There are lots of better quality foods than the Skinners available (Millies Wolfheart, Acana, Applaws, Eden, Simpsons Premium, Fishmongers etc). Take a look at the Dry Dog Food Index thread which is pinned to the top of the forum, or take a look at a website like whichdogfood.co.uk.
     
    #2 soulful dog, Sep 13, 2013
    Last edited: Sep 13, 2013
  3. mariella

    mariella PetForums Junior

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    I pay around £50 for a bag but it lasts quite a while as I feed about a handful each meal as I feed mostly meat with it.

    Thank you for your help on the labels - they make them so complicated.

    I do sometimes worry about it being processed but its so convenient and my dogs "leavings" are always healthy and firm. I like to give them meat but I prefer to cook it which is probably not the best idea but it works for our family.

    The more I hear of Royal Canin the less I seem to like it. Its like you have to be a trained nutritionist to understand all the stuff they put in my dogs' food so thank you for explaining it really clearly.

    Thats a much better price than Royal Canin and already sounds much better.

    I had a look at the dry food index and this confused me even more haha :confused: I will have a look at that website and look at switching. Thanks again.
     
  4. ellenlouisepascoe

    ellenlouisepascoe PetForums VIP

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    We've also used

    Markus Mühle NaturNah Dog Food | Free P&P on orders £25+ at zooplus!

    I think it's a really good price compared to royal canin etc and I hear a lot of people say good things about skinners.

    Problem with food is everyone has an opinion and whats right for one dog is not right for another. I switched my two to raw as my husky has the most sensitive stomach I've ever come across and that way I can 100% control what he eats
     
  5. mariella

    mariella PetForums Junior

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    Thanks I'll look into that.

    That is the thing with raw feeding that you actually know what you are giving them but it just seems quite a gross idea and with my OCD husband I just don't think we could.
     
  6. Lauren5159

    Lauren5159 Lover of Terriers, loser of the plot.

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    I fed my two on Orijen for ages... I believe that it is one of the best dry foods you can feed but it does have a very high protein percentage... My boys did well on it before I switched to raw. Orijen is quite expensive but a 13kg bag used to last me ages! Easily three months :)

    Skip has a very sensitive stomach though and it couldn't figure out what protein source or other source was causing it. He also used to scratch all the time.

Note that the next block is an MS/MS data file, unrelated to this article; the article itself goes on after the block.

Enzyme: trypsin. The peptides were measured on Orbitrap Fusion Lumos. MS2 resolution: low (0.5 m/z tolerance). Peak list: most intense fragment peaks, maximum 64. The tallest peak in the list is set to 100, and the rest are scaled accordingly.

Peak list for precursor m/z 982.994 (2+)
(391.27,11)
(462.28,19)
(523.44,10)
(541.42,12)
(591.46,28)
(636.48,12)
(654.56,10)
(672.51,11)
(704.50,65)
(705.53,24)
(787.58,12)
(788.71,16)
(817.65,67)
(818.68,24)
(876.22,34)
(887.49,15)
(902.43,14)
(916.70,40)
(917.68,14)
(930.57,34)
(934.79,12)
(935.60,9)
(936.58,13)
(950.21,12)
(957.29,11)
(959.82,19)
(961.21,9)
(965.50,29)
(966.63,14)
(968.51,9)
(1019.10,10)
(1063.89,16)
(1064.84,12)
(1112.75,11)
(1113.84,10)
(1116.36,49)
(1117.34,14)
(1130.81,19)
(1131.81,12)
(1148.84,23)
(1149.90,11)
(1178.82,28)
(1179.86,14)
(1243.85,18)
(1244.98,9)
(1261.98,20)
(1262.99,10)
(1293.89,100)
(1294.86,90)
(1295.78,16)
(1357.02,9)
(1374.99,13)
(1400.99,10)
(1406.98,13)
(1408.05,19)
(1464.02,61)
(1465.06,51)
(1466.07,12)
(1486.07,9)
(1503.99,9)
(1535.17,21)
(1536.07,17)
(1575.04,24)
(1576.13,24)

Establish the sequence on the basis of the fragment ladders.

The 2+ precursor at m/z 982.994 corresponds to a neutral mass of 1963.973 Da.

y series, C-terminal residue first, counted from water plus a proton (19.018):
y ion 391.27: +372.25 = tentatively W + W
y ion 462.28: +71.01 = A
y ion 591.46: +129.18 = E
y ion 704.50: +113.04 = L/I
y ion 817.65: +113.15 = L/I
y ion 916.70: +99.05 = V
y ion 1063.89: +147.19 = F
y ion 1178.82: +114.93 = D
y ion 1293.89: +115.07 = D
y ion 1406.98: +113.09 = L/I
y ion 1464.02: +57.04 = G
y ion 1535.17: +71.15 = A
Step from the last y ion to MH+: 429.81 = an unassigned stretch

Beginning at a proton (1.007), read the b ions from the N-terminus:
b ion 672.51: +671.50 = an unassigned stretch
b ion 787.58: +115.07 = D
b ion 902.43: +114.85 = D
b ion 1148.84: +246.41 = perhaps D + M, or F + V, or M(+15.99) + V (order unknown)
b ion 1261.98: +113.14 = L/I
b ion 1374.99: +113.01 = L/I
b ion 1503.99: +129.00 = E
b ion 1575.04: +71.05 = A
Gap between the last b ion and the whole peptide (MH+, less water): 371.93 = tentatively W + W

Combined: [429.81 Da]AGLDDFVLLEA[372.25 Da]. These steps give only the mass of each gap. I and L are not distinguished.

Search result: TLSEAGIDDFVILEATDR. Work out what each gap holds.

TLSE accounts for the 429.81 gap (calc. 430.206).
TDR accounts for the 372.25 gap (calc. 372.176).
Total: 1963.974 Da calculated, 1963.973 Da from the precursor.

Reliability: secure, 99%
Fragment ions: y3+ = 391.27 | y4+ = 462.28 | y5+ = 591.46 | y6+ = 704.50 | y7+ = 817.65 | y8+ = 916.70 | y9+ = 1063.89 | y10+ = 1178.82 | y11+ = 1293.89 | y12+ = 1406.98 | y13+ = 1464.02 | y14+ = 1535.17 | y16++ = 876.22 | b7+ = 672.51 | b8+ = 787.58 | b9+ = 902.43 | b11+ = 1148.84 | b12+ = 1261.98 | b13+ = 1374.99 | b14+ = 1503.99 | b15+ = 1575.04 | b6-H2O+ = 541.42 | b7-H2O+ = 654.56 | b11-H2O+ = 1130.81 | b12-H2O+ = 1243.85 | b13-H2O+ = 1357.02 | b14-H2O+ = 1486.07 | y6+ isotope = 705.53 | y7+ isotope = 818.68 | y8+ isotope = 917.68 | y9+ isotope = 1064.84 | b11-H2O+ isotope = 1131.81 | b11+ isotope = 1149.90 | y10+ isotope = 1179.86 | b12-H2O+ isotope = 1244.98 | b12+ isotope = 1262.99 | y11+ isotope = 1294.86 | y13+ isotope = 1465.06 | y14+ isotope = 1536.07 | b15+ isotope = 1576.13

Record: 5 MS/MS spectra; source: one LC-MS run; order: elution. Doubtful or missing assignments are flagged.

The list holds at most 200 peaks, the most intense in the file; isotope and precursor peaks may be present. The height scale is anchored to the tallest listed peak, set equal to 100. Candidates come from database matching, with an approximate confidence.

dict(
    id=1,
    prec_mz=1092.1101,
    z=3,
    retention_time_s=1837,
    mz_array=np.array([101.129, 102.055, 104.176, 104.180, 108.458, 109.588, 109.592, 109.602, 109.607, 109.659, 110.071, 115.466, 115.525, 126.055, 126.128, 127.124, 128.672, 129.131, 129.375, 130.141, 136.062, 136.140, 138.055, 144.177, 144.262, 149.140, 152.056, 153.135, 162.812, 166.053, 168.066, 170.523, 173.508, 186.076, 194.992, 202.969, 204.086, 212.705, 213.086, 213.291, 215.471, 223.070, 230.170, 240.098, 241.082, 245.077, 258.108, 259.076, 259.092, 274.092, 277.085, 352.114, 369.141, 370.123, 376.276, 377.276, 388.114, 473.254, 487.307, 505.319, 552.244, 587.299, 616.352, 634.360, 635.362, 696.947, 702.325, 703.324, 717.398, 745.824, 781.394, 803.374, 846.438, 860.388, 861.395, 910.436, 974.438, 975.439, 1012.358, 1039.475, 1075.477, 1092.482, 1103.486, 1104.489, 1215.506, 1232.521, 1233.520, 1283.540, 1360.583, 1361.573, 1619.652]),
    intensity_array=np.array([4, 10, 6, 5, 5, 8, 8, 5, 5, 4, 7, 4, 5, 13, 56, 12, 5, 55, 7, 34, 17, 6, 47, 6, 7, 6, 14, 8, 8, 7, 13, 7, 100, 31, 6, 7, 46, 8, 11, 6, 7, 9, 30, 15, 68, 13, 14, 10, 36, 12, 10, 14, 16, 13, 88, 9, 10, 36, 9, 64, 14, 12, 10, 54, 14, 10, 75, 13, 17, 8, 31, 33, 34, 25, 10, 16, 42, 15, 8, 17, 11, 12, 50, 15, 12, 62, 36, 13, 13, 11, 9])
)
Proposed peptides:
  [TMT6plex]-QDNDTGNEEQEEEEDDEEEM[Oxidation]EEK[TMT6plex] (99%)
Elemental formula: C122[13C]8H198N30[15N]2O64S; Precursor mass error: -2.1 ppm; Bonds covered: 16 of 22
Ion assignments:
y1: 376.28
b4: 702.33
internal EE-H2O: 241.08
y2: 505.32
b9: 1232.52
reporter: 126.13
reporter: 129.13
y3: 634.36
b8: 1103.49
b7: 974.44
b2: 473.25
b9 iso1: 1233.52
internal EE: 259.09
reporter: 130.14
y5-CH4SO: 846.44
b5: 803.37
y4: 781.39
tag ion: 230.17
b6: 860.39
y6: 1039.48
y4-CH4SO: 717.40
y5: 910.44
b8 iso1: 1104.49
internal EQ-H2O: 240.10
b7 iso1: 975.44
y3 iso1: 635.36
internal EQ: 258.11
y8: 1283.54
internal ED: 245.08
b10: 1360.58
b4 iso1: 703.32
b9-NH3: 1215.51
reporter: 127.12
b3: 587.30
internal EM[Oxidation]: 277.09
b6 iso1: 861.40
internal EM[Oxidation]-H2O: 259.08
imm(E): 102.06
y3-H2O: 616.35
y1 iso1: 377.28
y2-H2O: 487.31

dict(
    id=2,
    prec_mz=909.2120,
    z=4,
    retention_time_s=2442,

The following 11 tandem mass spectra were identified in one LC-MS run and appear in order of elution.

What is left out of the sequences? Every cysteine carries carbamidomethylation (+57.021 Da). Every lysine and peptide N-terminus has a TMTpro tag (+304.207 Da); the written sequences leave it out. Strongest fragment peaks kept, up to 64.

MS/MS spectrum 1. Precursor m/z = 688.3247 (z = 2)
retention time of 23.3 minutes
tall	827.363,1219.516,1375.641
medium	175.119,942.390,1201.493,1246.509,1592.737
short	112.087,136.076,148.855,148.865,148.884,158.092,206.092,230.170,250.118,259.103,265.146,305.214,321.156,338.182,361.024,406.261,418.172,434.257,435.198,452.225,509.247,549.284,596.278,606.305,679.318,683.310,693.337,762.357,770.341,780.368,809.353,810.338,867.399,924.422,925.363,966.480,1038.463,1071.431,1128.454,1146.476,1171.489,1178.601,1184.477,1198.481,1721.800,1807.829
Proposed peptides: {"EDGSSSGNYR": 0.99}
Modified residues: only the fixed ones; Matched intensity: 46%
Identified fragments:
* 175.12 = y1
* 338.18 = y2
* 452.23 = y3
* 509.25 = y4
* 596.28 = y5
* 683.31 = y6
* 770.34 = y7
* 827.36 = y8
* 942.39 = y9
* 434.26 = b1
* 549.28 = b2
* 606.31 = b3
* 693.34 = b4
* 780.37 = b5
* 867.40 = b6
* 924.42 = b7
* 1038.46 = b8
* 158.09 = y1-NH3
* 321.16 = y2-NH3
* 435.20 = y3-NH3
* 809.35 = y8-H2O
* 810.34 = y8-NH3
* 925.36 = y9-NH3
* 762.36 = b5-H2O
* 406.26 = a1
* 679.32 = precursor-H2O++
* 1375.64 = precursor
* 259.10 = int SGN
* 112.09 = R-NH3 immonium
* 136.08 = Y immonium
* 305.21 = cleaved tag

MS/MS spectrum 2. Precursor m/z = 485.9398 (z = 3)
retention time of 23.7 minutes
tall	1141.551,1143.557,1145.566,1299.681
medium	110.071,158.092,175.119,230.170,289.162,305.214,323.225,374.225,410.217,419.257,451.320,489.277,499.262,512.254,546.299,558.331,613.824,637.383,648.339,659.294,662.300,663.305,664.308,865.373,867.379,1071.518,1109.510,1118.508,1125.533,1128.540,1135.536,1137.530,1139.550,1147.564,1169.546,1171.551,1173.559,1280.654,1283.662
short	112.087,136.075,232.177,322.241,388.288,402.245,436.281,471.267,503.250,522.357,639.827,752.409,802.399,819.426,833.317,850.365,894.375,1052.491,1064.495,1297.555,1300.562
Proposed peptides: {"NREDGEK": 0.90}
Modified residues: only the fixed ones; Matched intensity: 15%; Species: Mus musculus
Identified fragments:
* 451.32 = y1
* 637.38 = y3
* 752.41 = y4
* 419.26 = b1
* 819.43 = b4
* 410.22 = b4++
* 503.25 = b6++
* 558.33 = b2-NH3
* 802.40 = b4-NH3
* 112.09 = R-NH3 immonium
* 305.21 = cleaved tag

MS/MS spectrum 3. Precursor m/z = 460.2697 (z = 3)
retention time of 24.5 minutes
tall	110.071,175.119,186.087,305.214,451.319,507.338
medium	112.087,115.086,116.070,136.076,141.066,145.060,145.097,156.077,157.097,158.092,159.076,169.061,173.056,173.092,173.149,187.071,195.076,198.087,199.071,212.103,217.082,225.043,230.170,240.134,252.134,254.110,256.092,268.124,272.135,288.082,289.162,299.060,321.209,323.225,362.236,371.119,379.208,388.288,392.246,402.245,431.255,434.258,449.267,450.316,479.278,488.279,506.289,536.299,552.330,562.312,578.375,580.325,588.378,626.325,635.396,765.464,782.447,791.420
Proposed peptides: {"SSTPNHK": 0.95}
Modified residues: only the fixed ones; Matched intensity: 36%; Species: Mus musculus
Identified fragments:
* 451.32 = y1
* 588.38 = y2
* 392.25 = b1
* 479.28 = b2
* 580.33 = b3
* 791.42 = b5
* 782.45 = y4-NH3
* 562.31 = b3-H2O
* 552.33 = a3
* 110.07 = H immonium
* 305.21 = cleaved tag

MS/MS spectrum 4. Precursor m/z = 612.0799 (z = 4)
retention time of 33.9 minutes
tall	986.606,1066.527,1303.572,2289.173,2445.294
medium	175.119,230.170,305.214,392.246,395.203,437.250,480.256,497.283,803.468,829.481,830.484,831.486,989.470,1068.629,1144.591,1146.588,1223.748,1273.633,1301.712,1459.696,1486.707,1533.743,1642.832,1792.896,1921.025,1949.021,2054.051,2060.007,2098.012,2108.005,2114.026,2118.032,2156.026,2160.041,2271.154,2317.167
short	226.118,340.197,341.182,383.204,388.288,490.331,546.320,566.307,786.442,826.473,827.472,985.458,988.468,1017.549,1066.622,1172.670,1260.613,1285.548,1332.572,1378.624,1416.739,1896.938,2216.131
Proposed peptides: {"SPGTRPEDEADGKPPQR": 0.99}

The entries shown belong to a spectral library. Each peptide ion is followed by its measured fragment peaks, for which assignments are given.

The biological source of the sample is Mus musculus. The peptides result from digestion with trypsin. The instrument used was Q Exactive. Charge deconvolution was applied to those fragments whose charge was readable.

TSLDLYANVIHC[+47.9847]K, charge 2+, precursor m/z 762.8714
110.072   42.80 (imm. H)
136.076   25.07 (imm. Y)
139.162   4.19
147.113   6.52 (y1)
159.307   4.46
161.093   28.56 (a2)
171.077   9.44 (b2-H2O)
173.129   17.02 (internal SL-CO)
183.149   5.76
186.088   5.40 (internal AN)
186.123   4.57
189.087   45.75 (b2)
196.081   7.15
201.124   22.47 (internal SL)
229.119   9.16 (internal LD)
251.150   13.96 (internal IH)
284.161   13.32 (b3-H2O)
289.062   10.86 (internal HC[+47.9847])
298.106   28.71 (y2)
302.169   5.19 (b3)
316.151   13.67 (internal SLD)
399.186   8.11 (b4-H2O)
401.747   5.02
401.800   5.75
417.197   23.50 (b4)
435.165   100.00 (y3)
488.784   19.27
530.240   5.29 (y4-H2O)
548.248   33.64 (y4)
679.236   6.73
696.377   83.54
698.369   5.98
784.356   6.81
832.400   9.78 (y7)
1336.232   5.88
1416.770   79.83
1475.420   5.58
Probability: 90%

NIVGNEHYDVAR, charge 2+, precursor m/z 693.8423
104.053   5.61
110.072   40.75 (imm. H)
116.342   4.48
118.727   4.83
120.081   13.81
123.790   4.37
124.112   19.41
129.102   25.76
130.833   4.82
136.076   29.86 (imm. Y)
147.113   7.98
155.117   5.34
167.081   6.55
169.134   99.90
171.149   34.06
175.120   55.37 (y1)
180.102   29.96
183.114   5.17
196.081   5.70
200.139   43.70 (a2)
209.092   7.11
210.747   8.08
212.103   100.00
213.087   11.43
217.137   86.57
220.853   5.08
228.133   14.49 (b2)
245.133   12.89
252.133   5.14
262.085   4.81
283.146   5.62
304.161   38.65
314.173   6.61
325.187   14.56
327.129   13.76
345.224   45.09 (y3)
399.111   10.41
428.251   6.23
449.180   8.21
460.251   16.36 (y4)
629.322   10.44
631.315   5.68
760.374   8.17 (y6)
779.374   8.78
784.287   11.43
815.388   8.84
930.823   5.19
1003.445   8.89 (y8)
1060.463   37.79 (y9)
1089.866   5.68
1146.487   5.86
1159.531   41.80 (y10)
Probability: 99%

Like above, raw was the only way I could completely control what I was feeding them and since switching, Skip doesn't itch nearly as much and his stomach issues have disappeared :)

    Raw isn't for everyone though and there isn't necessarily anything wrong with feeding a good quality kibble.

    Good luck :)
     
    #6 Lauren5159, Sep 13, 2013
    Last edited: Sep 13, 2013
  7. sbonnett76

    sbonnett76 PetForums Senior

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    We feed ours Forthglade and buy it in bulk from Berriewood. It's got an extremely high meat content and no cereal or any other nasties, which there is no need for dogs to eat. We also mix it with a good quality biscuit.

    Luther, our second rescue arrived 5 weeks ago incredibly over weight so he's been on a diet, but his coat and overall appearance has improved dramatically since we've been feeding him and Roxy, our other rescue, was very skinny when she arrived and now looks amazing. Her coat is so shiny and she's just in really good condition. Obviously a lot of that is down to excercise, but the good quality food definitely plays a key part.
     
  8. BenBoy

    BenBoy Banned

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    You can feed a good raw diet without having to let things get messy. Honeys real dog food has been recommended to me a lot and so has natures menu chunks and nutriment.
     
  9. dogkrazy

    dogkrazy PetForums Senior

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    This is a good website:

    Which Dog Food.co.uk :)

    It has reviews of the different brands of dog food, daily costings depending on dogs size and ingredients lists, so it's very handy when trying to decide what food to chose for your dog.

    There are lots of brands that are better quality than Royal Canin but still with a similar price.

    Personally I Raw Feed, you can get it all prepared if you don't want the hassle, such as brands like Nutriment. :)
     
  10. JessIncaFCR

    JessIncaFCR PetForums VIP